On October 25, 2023, at 19:00, HARABEL inaugurated “When the Wind Cries War”, an exhibition by artist Enri Canaj at NAAN Gallery.

Patterns in the Air, Shadows on the Land

Each year, millions of birds migrate 2,800 kilometres from Europe to Africa. After making a pitstop on the islands of Greece to replenish their fat reserves and reboot their immune systems, they continue south, enduring severe weather, physical and mental stress, predators and man-made obstacles in pursuit of a promised land where the weather is mild and insects are plentiful. They are, quite literally, flying for their lives. In spring, they embark on the return trip, crossing the vast Sahara Desert before once again making landfall in Greece. In both directions, the birds arrive in the Mediterranean so exhausted that they require several days to recuperate.

For millennia, the presence of these migratory birds overhead has heralded the arrival of spring and better times ahead. It was, and remains, a phenomenon to be celebrated.

Migration, or the permanent change of residence by an individual or group, is part of human history. For some, it is voluntary. For many others it is not. Forced out of homes, jobs and places of residence, they move. By road, rail, sea and foot. Alone, with others, as families. Carrying only what is most precious to them. This was the reality for an 11-year-old Enri Canaj, who found himself fleeing Albania for the safety of Greece due to the 1998-1999 Kosovo War. It was also the catalyst for a life spent documenting the plight of refugees through photography—his own “lifeboat”, as he calls it.

The global figure for persons on the move is now in the hundreds of millions—and is only set to increase in the coming years.

Many find their way to Europe, via land and sea corridors established through geographical fortuity and monetised by smugglers. The Eastern Mediterranean migration route is one such path, an invisible thread that links Turkey with Greece, Cyprus and Bulgaria. The journey is invariably a desperate, expensive and terror-filled one. Poor weather, physical and mental stress, predators, man-made obstacles: all burdens have to be shouldered to ensure survival. Then there are the anti-migrant border strategies that are increasingly being employed by the countries who would receive these people. In Greece, collective expulsions—the act of forcibly pushing people back across national borders—have been so successful that the flow of migrants has dropped massively. So far in 2023, just 32,000 have arrived on Greece’s shores.

In recent years, some migratory birds, particularly the swallow, have adapted to the new conditions ushered in by global heating and are no longer heading south. The flying insects on which the swallow feeds are now able to survive in the mild winter temperatures, giving them all the sustenance they need. Meanwhile, the journey for those birds which still migrate is gradually becoming longer year on year due to changing topographies (e.g. desertification) and a scarcity of food.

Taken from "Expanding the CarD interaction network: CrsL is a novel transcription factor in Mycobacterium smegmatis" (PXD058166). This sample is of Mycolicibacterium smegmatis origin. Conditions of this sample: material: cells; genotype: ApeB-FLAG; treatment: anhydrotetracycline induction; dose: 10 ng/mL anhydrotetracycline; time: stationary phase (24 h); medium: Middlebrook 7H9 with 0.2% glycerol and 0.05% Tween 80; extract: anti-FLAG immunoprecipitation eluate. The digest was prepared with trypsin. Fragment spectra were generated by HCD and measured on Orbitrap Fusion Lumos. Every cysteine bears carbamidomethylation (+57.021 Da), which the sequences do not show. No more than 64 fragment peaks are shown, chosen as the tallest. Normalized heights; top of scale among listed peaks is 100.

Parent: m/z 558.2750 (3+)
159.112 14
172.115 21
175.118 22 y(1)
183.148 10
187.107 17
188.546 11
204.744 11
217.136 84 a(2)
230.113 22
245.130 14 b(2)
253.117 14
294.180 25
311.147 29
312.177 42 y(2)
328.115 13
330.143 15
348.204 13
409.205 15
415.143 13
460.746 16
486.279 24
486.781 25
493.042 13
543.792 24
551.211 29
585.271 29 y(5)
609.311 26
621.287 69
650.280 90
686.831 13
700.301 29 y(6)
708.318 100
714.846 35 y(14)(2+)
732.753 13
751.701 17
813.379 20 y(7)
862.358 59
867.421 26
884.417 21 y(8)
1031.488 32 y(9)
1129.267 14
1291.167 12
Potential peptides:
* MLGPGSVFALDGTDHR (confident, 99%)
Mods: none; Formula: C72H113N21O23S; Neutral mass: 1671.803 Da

Once a migrant arrives on Greece’s shores, they have a choice: they can remain where they are or they can keep moving. Towards Switzerland, Austria, Germany, France, Scandinavia, the UK. It is here, in the purgatory that comes from being a stateless migrant, where Enri Canaj’s powerful images that comprise When the Wind Cries War take centre stage. They show both sides of the tale: those migrants who remain are guaranteed to endure years of Kafkaesque browbeating by the state—withheld papers, endless appointments, delaying tactics, criminalisation, in-country travel permits that are an unsubtle invitation to head for the border and leave the country—as well as a very real threat of homelessness and destitution, or else unlawful confinement in prison-style camps (like the infamous closed control access centres on Lesvos and Samos). Meanwhile, those who leave face their own gauntlet of hazards in the form of the police, far-right groups and opportunists. But, as a photo of a tender kiss on a Berlin underground platform shows, there is light at the end of this bleakest of tunnels.

A concerted, Europe-wide effort is now being made to protect and bolster the habitats in the Mediterranean for migratory birds in the wake of the climate crisis. Their epic journey is, as experts point out, one of nature’s great wonders. Not only that, but migratory birds help maintain the delicate balance of the world’s ecosystems. Their survival is essential to ours.

As stated in the 2022 Global Hunger Index, food shortages, water scarcity, war and economic displacement are all being greatly exacerbated due to global heating, resulting in an increase in the forcible migration of peoples. What we have seen so far in Greece is only the beginning. Migration will not go away simply by building bigger walls and pushing boats back. Europe is not, and never will be, a fortress. What we need are sustainable structures and safety nets that peaceably evolve with the ebb and flow of migrants. Because migration, as When the Wind Cries War demonstrates, is ultimately an intersectional issue: it incorporates ethnicity, geography, economics, gender, religion and politics. Addressing such matters through substantial positive action in the long term is of fundamental importance to the survival and well-being not just of the have-nots, but of all of us.

If we can protect habitats for migratory birds, we can create safe spaces for migrating people. We may be collectively facing a winter of human existence, but spring is waiting to bloom.

The next time we look to the sky and observe the black V of a bird against a cerulean field, it is worth stopping to consider that this may be the flight of their lives. The next time we look to the land and are witness to a scene of exceptional inequality between human beings, perhaps we will take a moment to understand that this is the fight of all our lives.

Curatorial text by Sylvia Sachini